Last updated 5 months ago
The winter season brings with it cold weather, the holidays, and more visits to the emergency room than any other time of the year. In order to lower your chances of spending your holidays in the ER, Riverside Community Hospital warns you to watch out for the following accidents this season.
There are several burn hazards in the home to be aware of this season. Cooking injuries are a leading cause of burns in the home, and these can be caused by contact with hot cookware and cooking surfaces or accidental fires caused by kitchen clutter. Holiday décor can also be responsible for burn injuries when outlets are overloaded.
Holiday meals require extensive preparation, and cooking may last for several hours. During this time, it is important to keep foods at proper temperatures so they are not able to carry foodborne illnesses. When items are not being cooked or served, they should be kept hot or refrigerated.
Seasonal travel causes more congestion on the roadways, which can be a hazard when you are in the car. Drunk driving is another danger to be aware of through the holidays, as it causes a significant number of car accidents with a high rate of fatalities.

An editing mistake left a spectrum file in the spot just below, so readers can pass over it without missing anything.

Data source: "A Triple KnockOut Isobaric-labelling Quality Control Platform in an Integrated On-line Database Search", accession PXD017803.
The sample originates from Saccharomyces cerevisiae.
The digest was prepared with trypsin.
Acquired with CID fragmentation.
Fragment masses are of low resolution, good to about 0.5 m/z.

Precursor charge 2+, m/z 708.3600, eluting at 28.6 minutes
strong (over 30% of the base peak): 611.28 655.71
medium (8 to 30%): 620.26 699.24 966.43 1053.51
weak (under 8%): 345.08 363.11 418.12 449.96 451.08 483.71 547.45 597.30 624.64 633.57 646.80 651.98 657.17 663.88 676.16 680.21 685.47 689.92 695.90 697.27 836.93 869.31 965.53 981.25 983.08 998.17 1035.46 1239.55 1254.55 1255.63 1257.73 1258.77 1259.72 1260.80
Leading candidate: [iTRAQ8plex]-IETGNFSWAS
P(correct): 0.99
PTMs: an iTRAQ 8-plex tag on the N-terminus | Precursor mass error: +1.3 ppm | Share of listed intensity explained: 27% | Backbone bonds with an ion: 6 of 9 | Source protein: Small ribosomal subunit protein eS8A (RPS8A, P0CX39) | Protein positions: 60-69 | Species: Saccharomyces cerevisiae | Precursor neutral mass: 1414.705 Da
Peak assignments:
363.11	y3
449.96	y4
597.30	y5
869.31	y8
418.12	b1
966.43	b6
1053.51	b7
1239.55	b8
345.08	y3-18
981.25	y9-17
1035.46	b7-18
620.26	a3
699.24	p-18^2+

When you prepare your home for the holidays, you might hang decorations in and out of the house. While you are climbing a ladder or step stool, take your time so that you maintain your balance and avoid a fall that could lead to injury.
If bad luck does find you this holiday season and you are in need of medical care, visit the Emergency Center at Riverside Community Hospital. We are open 24 hours a day, every day of the year, so you can always have the fastest possible care when you need it most. Contact us on our website or call (951) 788-3463 to learn more about us. For healthcare on-the-go, download our iTriage Symptom Checker App.
Last updated 5 months ago
Robots have proven that they can handle all kinds of jobs, from factory work to exploring deep into the ocean. They’re also becoming more and more popular in operating rooms.
Robotic equipment doesn’t usually work on its own. Instead, the robot typically serves as a high-tech tool that the surgeon uses. The surgeon sits at a special work station with a console that shows the inside of the patient’s body, and uses hand and foot controls that move the surgical instruments with great precision.
The advent of minimally invasive surgery in recent decades created a need for robotic assistance. These procedures allow the surgeon to operate using small tools and cameras placed into relatively tiny cuts in the body.
The robot allows the surgeon to see the operating area in 3D, providing for better control of the instruments. The robot’s “hands” also have better range of motion than the tools surgeons use during minimally invasive laparoscopic surgery. Plus, any tremors in the surgeon’s hands don’t affect the robot’s movements.